Football does not deal well with change. An opposition to the norm is rejected initially, even if everything suggests that change is the way to go. Perhaps this is because people in general don’t appreciate change a lot of the time, but it is glaringly obvious that the football community do not take well to being told that the current situation is not perfect. The endless debates show us that.
The hottest discussed topic at the moment is technology. After years of excuses and stuck-in-the-mud thinking, there has eventually been the introduction of goal line technology at the elite level of the game. And, lo and behold, it’s clearly been an improvement on the previous setup with the technology working efficiently and accurately.
Technology needn’t be considered some dark art. It simply is a means to decrease the regularity of poor decisions. And that is surely an aim we can all get behind. Chat about refereeing decisions will still be present (don’t worry those of you who love some controversy) but the referees will be able to make the decisions with full understanding of what happened.
The argument against introducing further technology to football (video replays specifically) largely centre on the idea that it will slow the game down. It may, of course, cause the occasional delay, but that is a small price to pay for making sure that referees have all the information available to them. For those who are regular watchers of other sports, the ‘delays’ generated by the use of technology are often the most dramatic moments in a match. Now, we don’t want referees – particularly those notorious for loving attention – announcing their decisions like a reality TV presenter, but the tension of awaiting a big decision would add to the spectacle, if anything.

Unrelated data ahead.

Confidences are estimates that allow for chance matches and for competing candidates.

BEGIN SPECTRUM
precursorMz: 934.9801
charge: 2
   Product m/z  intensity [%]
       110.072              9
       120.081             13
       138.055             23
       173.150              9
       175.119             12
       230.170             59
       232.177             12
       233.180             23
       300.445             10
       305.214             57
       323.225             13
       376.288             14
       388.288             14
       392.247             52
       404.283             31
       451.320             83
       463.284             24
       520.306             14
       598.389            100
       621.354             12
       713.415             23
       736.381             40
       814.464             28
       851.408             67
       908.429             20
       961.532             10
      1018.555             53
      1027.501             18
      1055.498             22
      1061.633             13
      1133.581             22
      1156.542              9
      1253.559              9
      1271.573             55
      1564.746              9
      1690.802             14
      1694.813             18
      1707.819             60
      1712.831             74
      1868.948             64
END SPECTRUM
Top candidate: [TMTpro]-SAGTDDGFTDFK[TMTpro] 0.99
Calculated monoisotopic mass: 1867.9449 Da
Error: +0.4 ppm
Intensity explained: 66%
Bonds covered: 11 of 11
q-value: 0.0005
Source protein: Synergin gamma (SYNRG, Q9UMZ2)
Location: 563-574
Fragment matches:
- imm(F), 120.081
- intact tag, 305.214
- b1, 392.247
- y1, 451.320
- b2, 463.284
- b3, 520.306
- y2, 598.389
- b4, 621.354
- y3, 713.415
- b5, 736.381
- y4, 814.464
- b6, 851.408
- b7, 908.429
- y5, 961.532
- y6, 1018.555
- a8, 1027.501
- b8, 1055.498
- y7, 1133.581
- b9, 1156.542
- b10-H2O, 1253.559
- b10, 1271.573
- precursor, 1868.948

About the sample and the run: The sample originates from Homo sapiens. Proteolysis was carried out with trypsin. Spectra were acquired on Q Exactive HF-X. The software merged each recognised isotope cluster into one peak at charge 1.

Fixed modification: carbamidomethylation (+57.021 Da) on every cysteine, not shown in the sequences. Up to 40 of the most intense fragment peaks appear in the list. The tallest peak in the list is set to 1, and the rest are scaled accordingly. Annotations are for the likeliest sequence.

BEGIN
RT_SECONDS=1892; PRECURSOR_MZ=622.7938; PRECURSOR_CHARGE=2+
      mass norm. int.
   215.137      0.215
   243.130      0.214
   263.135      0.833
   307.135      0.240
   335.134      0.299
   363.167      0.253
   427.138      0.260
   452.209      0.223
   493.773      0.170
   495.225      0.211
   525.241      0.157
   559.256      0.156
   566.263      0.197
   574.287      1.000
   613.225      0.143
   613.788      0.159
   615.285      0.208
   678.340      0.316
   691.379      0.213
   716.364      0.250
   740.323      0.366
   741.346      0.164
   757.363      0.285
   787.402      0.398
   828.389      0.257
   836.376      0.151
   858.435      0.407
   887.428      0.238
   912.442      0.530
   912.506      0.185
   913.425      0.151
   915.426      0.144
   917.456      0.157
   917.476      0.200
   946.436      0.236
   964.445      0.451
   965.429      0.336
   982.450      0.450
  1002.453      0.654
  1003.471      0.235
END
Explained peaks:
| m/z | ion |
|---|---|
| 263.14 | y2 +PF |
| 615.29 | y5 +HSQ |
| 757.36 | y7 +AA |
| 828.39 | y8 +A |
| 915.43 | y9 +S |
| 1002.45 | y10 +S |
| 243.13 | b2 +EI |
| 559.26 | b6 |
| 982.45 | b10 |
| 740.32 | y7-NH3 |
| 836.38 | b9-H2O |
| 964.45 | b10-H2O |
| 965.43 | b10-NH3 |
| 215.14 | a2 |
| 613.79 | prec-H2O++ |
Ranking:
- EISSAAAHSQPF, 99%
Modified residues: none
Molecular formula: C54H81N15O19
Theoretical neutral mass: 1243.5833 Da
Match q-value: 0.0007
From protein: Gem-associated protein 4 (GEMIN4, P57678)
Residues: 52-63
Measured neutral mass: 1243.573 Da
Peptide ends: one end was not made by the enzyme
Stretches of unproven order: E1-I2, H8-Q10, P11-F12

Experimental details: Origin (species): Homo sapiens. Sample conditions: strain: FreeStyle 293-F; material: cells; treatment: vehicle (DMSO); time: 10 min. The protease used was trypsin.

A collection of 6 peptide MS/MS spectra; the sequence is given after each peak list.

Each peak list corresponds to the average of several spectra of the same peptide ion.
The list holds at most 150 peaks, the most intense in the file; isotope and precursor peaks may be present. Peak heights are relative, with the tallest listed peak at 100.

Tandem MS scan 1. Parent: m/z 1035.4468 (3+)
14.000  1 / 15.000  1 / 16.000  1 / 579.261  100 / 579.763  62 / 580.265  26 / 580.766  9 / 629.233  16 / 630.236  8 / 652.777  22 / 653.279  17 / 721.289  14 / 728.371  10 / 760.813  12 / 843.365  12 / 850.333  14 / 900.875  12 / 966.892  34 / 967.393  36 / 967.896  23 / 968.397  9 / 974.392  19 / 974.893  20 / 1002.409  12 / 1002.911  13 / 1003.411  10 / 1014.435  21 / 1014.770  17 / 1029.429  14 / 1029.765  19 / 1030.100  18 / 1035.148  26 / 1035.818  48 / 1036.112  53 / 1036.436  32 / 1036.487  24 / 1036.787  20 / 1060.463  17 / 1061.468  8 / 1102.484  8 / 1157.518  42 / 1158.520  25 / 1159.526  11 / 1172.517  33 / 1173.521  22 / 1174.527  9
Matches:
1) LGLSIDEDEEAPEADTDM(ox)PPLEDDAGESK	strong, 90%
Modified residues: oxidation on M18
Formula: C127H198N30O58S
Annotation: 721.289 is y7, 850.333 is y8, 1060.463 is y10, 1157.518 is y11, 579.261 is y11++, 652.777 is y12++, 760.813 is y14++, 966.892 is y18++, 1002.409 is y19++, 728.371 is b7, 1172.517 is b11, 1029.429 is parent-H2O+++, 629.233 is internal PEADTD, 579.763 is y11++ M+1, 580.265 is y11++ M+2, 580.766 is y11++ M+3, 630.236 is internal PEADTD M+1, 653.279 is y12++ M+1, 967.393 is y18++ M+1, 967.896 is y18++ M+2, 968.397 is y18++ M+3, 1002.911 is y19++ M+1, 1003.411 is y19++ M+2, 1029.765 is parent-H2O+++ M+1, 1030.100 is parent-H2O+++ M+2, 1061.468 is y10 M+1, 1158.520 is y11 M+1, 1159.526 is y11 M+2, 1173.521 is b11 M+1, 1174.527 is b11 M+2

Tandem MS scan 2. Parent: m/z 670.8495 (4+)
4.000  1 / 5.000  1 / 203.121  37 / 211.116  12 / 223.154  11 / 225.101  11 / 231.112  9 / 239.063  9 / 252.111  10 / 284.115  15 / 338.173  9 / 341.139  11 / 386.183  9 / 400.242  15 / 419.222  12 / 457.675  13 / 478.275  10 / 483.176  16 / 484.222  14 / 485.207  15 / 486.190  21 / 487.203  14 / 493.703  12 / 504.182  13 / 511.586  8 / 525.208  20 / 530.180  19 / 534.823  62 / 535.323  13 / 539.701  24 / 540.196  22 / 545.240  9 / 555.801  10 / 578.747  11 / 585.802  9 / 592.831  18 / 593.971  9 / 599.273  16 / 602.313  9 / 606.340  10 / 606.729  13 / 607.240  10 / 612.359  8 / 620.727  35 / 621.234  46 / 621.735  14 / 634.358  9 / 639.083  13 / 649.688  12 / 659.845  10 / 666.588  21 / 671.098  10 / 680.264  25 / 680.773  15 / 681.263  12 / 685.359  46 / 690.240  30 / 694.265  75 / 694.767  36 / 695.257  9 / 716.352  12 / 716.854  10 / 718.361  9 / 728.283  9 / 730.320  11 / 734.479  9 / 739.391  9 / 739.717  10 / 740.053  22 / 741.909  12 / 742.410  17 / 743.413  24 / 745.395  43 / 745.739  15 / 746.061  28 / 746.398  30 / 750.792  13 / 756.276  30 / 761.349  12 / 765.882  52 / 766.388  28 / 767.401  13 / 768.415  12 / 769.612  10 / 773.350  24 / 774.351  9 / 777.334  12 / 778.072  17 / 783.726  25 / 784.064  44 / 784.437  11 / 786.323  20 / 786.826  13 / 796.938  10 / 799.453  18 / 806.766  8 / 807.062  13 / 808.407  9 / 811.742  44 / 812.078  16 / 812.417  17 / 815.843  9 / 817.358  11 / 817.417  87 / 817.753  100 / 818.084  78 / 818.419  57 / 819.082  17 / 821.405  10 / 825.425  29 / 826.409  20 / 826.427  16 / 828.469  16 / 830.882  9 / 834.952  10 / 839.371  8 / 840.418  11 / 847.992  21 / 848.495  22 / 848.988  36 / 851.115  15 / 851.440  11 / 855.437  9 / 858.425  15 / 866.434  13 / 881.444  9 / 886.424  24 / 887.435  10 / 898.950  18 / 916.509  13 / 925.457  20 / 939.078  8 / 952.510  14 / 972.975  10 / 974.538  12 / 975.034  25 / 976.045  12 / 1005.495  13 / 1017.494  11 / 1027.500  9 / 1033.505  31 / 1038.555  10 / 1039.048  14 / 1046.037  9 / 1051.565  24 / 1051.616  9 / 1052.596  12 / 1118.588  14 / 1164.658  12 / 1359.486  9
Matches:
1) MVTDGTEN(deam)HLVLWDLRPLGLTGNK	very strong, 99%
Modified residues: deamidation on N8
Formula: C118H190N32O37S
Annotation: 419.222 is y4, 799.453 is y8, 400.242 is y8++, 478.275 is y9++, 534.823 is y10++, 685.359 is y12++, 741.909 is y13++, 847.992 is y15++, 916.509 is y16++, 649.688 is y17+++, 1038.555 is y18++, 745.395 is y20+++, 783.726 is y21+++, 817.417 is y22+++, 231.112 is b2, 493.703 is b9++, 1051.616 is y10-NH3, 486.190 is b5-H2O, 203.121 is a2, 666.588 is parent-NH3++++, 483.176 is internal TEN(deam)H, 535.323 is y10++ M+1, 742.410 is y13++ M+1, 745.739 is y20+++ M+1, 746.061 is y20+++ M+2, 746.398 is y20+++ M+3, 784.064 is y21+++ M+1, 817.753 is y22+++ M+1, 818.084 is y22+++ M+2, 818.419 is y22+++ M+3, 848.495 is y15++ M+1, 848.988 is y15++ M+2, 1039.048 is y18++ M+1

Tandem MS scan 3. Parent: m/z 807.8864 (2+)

Football is behind the times, simply put. MLB, NFL, rugby, tennis and cricket have all embraced technology. Of course there have been teething difficulties at times and adaptations to the number of reviews or procedures, but it has been an overwhelming success in general. For those who fear the loss of controversy, do not fear. Major League Baseball still has its fair share of debate over decisions, as does rugby and NFL. Football refereeing is not an absolute science, there will always be differing opinions, but the world governing bodies of the sport must keep up with the times and enable referees to have all the possible tools.
Money is no issue at the top level of football. Hundreds of millions are given to clubs for shirt sponsorship, television deals are growing by the contract, but there is a failure to accept change for the improvement of the sport. Financially – at the very highest level – it is a no-brainer, it would be easy to install and take effect almost immediately. Technology in sport is one of those things that people will bemoan as a concept, but very few will reject it once implemented. In the other major sports using technology on a regular basis, there are tweaks required – whether it be umpire’s call or the number of referrals a team can use – but it is embraced.
Football’s popularity is not under pressure, which is one thing FIFA have managed to retain. Just because fan bases are vaster and revenues enormous, that does not mean that the sport should not look at other sports for ways to improve. It is a big step initially, but it is a leap towards a significant improvement in the sport as a whole. Change will be rejected by swathes of the footballing community, of course, and that provides its own challenges. Change, in this instance at least, is a positive, though.
The idea of implementing technology causes tension, yet the issues will all be forgotten when it is improving the decision making for people’s favourite teams.